One graduate student shouted that the profession would never get on its feet until philosophers realized that they are oppressed as part of the working class. Then a nattily dressed and securely employed professor read a formal paper urging his listeners to take comfort from the fact that unemployment in philosophy is not real. The philosophical mode lives on even in the midst of hardship. It has always been my ambition. Marcus of Yale that sympathetic embarrassment for the man wafted through the room.

Philosophical debates often resemble two people racing up ladders of air to reach the superior height, from which position the loser can be dismissed out of hand. At a rarefied seminar in England, a philosopher of language once presented a formal lecture in which he announced that a double negative is known to mean a negative in some languages and a positive in others but that no natural language had yet been discovered in which a double positive means a negative.

He would suffer afterward from the philosophical equivalent of the Ralph Branca syndrome. Morgenbesser is a feared counterexample man. The cycle of assertion and riposte never ends. This in itself can be reassuring — like taking a drive out of the city and finding that the earth is still being plowed — but the philosophers always seem to wind up back at ground zero.

Such journeys, forever circular, give rise to the stereotype of the philosopher as someone who, when pushed, has nothing more to offer about life than an honest shrug of the shoulders. Because such a stereotype prevails, ordinary philosophers get fired and pushed around on campuses, and the genius of a philosopher like Saul Kripke is neglected outside the profession. In a metaphorical tribute to their supremacy, the language philosophers and the Association of Symbolic Logic were assigned to the Hilton's Sky Top Room at the New York convention, while the Marxists, the radicals and the caucus of the unemployed were relegated to a basement room called the Play Penn.

They also prize the mathematician's inspiration which partially accounts for their awe of Kripke. Then you solve it and you're thrilled. For me, it's like parachuting. The same pure oxygen can motivate the study of language. You see all kinds of colors and tangles and shapes—things growing every conceivable way. He sees a structure to all the plants, an order to them. It seems like an amazing thing to me that there can be a science of botany—that there can be an order to it —but there is.

People said the same thing about natural language, and about the possibility of it science and making it all logical.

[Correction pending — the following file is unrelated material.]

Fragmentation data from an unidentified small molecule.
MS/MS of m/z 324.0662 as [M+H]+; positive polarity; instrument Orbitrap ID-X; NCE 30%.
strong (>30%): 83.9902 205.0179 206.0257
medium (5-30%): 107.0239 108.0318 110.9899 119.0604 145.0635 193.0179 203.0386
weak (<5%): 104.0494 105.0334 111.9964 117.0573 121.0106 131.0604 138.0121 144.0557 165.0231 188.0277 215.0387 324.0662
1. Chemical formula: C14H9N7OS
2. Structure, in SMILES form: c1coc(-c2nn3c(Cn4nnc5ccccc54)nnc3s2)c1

There's a lot of order. It's complex but it's not a jungle. Analytic philosophy is an adventure that promises to free the discipline from its nomadic wanderings and vast cosmological speculations, to give it a home of solid doctrine at last. Even if some philosopher were to conjure up a magnificent new world view, it would last only until the next counterexample washed it away.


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  • Besides, social philosophy often seems incompatible with philosophical reason and dispassion. Philosophers who step out into contemporary affairs have a habit of making fools of themselves, or worse. His international tribunal, which convicted Lyndon Johnson of war crimes in Vietnam, was widely considered a laughingstock, expecially within the profession, although many of its factual allegations were subsequently proved true. And many in the profession wince at the memory of a band of Harvard philosophers who went out and joined the Progressive Labor Party in the 's.

    Analytic philosophers may have their own ethical views, but it seems wise to divorce them from the task of building a scientific foundation for the discipline. Such is the position of the establishment, and dissenters of many stripes inveigh against it. In the past 10 years, philosophical hippies burst into American Philosophical Association conventions and placed copulating dogs in the midst of the astonished professors to show them how far the profession has removed itself from the rhythms of life.

    Some veteran philosophers, in a less urgent way, have criticized the dominant strain in the profession for being dull.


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    • Arthur Danto of Columbia. Saul Kripke, from the apex of analytic philosophy, inspires those around him who are committed to the partnership between philosophy and mathematics. Surprisingly, Kripke himself thinks this partnership has been overblown. Once again philosophy is crowded out. Kripke is equally skeptical of any claim that analytic philosophy has thorough scientific objectivity —a claim that enables them to dismiss the desire for a more traditional philosophy as emotional and therefore unscientific. Kripke believes that philosophers do not escape their desires entirely; they only suppress them.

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      Quine of Harvard, the senior eminence of American logic]. I think parts of his views are a kind of materialism or physicalism in which everything is physical and behavioristic — there are only physical causes of behavior. And with that view comes the view that philosophy should be a scientific enterprise, continuous with science. And that's a view in his work that's almost not even argued for, hut assumed at the beginning. And I should think that's highly personal, in a way. The notion that philosophy should be conii units with science can itself he sort of a religion.

      Among analytic philosophers. They say philosophy Was always too difficult for anyone but the specialist. Intellectuals only pretended to comprehend quality work. Some philosophers, such as Hilary Putnam of Harvard. Kripke stops short of this Vince Lombardi standard of philosophical fitness. There are archscientists in philosophy who would like to see the linguistic and logical tools polished to perfection, however long it takes, before tackling the old stumpers again.